To say that Paul, Apollos, and Cephas, and other famous leaders in the church are “one” is to imply that the work of no one of them is successful or complete without that of the others. This is a joint enterprise, a shared ministry. All who serve Christ, all who proclaim the gospel, all who seek the growth and good of the church are allies, teammates, needing each other, involved together in one great work.


To have this kind of mature view of our leaders, we need to see ourselves in a certain way. Listen to Paul speaking now to all believers: “You are God’s field, God’s building.” Paul is telling his fellow Christians essentially that they are a people for whom God is concerned, and in whom He is at work. The church is God’s field. He sends people like Paul to plant the seed, Apollos to water the soil, others perhaps to cultivate and prune. But the church does not belong to these leaders; the church is God’s. He has purchased it at great price; it is precious to Him beyond words to express. The growth of the harvest, the bearing of the fruit is a matter of enormous interest to God and of tender concern.

Again, the church is God’s building: one leader lays the foundation; another raises the walls or puts down the floor, but neither owns the building. The church again belongs to God, and when it is finally complete, it will shine and endure as His handiwork. And Christians are to think of themselves accordingly, as those who belong entirely to God. Then they will have the right view of human leaders.

Here’s the heart of the apostle’s argument: “I planted, Apollos watered, but God gave the growth.” It’s easy for us to attribute too much importance to the work of our human leaders. We watch what they do or hear about it from others. We see the church emerging and growing. People are responding to the gospel of Christ. Lives are being changed; a loving, serving community comes into being; unbelievers are awakened and attracted. We look on and find ourselves shaking our heads and saying, “What a tremendous missionary Paul is!” or, “How powerfully that Apollos preaches!” or, “Cephas, the church will never have another leader like him!” But this is to overlook the real dynamics in what is going on. Awed by the visible, by the personalities involved, we forget the unseen reality behind them all.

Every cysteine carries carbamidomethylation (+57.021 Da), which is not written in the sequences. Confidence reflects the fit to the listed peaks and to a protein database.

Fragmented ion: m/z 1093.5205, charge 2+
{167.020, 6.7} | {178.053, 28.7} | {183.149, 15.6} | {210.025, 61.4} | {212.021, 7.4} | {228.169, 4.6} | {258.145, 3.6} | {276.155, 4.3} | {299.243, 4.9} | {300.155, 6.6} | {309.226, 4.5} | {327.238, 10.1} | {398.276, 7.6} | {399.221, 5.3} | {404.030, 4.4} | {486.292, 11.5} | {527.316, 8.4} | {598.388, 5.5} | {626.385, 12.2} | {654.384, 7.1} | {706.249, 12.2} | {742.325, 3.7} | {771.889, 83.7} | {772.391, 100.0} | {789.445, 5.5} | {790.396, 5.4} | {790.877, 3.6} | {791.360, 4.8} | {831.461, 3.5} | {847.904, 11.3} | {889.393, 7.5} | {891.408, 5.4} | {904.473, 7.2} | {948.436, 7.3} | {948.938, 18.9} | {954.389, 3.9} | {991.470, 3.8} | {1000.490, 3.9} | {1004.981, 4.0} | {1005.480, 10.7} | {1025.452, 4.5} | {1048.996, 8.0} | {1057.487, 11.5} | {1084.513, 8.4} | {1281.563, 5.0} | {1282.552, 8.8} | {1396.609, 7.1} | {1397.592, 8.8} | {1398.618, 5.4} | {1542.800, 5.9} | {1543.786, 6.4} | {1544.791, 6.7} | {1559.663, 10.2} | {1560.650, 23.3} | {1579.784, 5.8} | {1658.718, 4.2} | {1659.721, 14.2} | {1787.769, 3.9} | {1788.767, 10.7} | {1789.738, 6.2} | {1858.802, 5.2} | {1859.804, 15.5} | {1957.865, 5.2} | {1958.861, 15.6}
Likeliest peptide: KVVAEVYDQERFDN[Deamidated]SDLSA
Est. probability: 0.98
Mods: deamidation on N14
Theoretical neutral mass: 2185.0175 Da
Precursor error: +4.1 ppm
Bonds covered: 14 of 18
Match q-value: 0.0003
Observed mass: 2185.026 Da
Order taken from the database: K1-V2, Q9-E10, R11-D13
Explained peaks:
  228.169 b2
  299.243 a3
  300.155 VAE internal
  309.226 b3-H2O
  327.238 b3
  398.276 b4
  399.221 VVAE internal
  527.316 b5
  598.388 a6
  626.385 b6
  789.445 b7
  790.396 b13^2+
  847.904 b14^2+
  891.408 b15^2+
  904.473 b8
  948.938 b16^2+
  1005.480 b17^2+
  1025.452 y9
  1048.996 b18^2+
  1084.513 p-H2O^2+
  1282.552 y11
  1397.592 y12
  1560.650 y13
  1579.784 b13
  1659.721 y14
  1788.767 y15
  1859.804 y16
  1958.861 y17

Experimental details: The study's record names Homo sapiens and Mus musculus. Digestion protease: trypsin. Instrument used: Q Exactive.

Paul has no inherent power; Apollos is no miracle worker. Neither has independent significance. They are instruments in the hand of another. They are servants through whom God works. The seed is God’s; Paul simply scatters it. The water is from heaven; Apollos merely spreads it around. Neither is responsible for the mystery of emerging life. Neither can produce growth – only God.

Every farmer knows that. He plows and prepares; he puts seed in the ground; he irrigates and fertilizes, but he never imagines for a moment that he makes anything grow. After toil and trouble and sometimes tears, he leaves everything in the hands of Another. He waits for a miracle.

Here, friends, is the cure for our immaturity, the antidote for our unhealthy attitudes toward famous leaders: to focus always upon the living God and His work. This is the very opposite of a fleshly outlook, of a merely human perspective. Mature Christian believers are God-centered, God-filled, God-focussed persons. They never despise human leaders or dismiss them lightly, but they never see them as independently important either. They celebrate in each the gift and work of God.

How do we see human leaders in the light of the gospel? We see them as needy persons like ourselves, for whom Christ died. We see them as brothers and sisters in Christ, sharing with us His risen life. We see them as the Lord’s instruments through whom He carries on His marvelous, saving work. We don’t attach ourselves exclusively to any one of them because all the servants of the church belong to us and to Him. We do not exalt them because we have learned to glory only in Christ and Him crucified. And we do not demean them by odious comparisons, because whatever they have and whatever they are, is all God’s gift. We thank God for them but at the same time look to Him entirely as our salvation and our hope. We look away from every famous leader to the faithful Lord. All, all is from Him!

PRAYER: Father, give us this vision of faith, we pray, to see that all life and growth is from You and to receive our leaders as Your gift. Through Christ our Lord. Amen.